Though we inhabit the same space, we often live in separate worlds.
I’ve written previously about differences in perception and how these steer our interpretation of the world – these differences are dramatic between humans and other species, but can be stark between two humans as well. Political discourse has been derailed in this country because large groups of people hold such distinct worldviews, and it’s become increasingly rare for either side to strive to empathize with the beliefs of the others.
I’m guilty of this, too. I sometimes rail about the way science is taught. But many people believe that our purpose in life is to reach communion with God. From that perspective, public education that distances students from religious faith needs to be disrupted, whether with alternate curricula, charter schools, or budget cuts.
In My Absolute Darling, Gabriel Tallent depicts the devastating fallout that can accompany a merging of worlds. Turtle lives in the wilds of Mendocino, California. Her world is utterly distinct from the place where other characters live. Her grandfather, for instance, lives in a world where his son is gruff, demanding, perhaps overprotective … but ultimately a loving father.
His world crumbles when he sees the deep bruises mottling his granddaughter’s legs – his son has beaten her with a metal rod. He has to confront fourteen years of misconceptions. It kills him.
Or, when Turtle visits a friend’s home, she looks around the immaculate space, puzzled.
“Where are your tools and things?’
There had been none in the garage.
“You know – tools,” she says.
“Oh, there’s a whole bunch of tools in Mom’s workshop. Acetylene torches and things.” [The boy’s mother is an artist.]
She says, “So what do you do when something breaks?”
Jacob looks at her smiling, as if waiting for the rest of that sentence. Then he says, “You mean, like – are you asking, like, which plumber do we call? I could ask Dad.”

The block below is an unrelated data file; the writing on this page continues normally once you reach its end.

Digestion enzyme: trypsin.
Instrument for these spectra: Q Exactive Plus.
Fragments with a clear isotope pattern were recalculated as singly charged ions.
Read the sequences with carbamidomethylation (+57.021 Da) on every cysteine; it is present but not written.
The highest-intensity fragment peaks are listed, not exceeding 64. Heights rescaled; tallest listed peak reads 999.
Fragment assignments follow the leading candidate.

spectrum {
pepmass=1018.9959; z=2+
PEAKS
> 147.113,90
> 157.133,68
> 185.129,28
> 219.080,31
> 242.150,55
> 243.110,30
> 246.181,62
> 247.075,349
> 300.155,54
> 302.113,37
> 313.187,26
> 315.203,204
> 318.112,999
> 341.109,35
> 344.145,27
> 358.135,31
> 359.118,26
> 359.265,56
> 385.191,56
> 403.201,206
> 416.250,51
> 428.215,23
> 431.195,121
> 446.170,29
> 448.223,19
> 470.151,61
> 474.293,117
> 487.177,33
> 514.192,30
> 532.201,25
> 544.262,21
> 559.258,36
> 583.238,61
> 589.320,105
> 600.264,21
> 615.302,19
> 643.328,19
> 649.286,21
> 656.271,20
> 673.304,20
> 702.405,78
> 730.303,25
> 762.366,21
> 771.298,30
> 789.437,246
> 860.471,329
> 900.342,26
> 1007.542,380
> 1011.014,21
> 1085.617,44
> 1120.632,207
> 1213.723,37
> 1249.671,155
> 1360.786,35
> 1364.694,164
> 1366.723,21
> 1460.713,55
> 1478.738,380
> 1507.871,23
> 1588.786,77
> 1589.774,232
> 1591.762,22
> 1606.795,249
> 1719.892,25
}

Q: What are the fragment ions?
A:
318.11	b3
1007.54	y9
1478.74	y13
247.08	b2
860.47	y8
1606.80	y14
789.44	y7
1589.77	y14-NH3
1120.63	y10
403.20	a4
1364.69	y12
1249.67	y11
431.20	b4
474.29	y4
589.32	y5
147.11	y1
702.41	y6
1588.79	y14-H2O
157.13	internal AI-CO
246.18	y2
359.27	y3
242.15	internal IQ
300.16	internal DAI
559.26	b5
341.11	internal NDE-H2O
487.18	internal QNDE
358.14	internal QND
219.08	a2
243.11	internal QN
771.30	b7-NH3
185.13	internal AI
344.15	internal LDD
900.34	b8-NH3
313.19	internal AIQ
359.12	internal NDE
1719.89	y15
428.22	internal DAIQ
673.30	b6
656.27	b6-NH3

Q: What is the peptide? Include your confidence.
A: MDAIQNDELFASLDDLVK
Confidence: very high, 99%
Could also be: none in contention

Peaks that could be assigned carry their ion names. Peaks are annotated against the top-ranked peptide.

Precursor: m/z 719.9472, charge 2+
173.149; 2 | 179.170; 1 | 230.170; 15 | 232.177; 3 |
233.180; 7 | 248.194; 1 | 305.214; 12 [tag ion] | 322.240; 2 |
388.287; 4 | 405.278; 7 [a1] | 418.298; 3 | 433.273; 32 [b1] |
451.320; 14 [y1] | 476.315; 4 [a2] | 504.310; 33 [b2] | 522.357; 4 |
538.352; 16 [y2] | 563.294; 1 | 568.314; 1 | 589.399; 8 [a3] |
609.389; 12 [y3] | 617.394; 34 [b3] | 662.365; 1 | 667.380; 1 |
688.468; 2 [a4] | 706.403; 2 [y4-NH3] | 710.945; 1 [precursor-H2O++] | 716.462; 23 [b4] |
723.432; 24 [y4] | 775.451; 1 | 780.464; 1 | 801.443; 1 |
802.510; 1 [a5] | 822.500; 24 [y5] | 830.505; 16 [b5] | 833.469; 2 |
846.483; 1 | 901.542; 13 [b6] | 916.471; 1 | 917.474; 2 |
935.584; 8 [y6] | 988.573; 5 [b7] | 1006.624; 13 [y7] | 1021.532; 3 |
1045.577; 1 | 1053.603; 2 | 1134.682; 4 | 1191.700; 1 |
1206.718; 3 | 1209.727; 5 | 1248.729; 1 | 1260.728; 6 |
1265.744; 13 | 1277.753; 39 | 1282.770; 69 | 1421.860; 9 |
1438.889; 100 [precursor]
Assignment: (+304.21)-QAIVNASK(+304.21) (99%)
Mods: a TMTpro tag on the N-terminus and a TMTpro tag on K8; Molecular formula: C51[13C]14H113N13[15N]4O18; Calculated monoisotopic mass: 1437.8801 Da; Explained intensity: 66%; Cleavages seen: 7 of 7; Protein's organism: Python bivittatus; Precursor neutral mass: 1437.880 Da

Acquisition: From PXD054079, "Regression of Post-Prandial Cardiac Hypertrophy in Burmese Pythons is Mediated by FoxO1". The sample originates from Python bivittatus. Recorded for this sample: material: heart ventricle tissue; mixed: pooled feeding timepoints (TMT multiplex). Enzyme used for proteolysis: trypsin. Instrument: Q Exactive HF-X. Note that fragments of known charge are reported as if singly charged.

Turtle stands looking at him.
They are in the same room. But they are living in separate worlds. The boy was not raised by an apocalypse-prepping sociopath. No one demanded that he practice marksmanship each day.
“It’s a precaution,” she says.
“Is it, though?” he says. “Owning a gun, you are nine times more likely to be shot by a family member than by an intruder.”
She cracks a knuckle, unimpressed.
“I’m sorry,” he says, softening. “I’m not challenging you, or criticizing – not at all – I just want to hear your perspective. That’s all. I don’t really think that you’re gonna be shot by a family member.”
By this time, though – barely a quarter of the way through the novel – it’s quite clear to readers that Turtle will be shot by a family member. Her worldview is deeply tainted by the teachings of her father.
Which was grim for me to read, as a parent. Tallent constantly reminds readers of the control that parents exercise over their children. Parents’ philosophies permeate their children’s souls, perhaps distancing children from the world. Turtle’s father shows up to a school conference and rants about the utter uselessness of what his daughter is learning – and I cringed to think how reasonable his arguments against spelling memorization sounded in a world that is actively crumbling around us.
Tallent makes it seductively easy to empathize with his monster.
The book is lovely. Brutal, but beautiful.
Once Turtle befriends two boys her own age – lost in the woods, much worse at navigation than at spinning tales about patrolling their someday garbage kingdom atop mutant iguana steeds – we see that she has kept some fraction of her world safe from the corruption of her father. Previously, no one has known Turtle’s name. Her father calls her “kibble,” her grandfather “sweatpea,” her classmates and teacher “Julia.”
Those people are not in her world. As far away as someone who’d look at a mushroom’s gills and call them “louvers.”
But when Turtle meets those two boys, she knows they will be friends. She tells them her name. “Turtle.” She has a world. She’s willing to invite others in.
She might just be okay.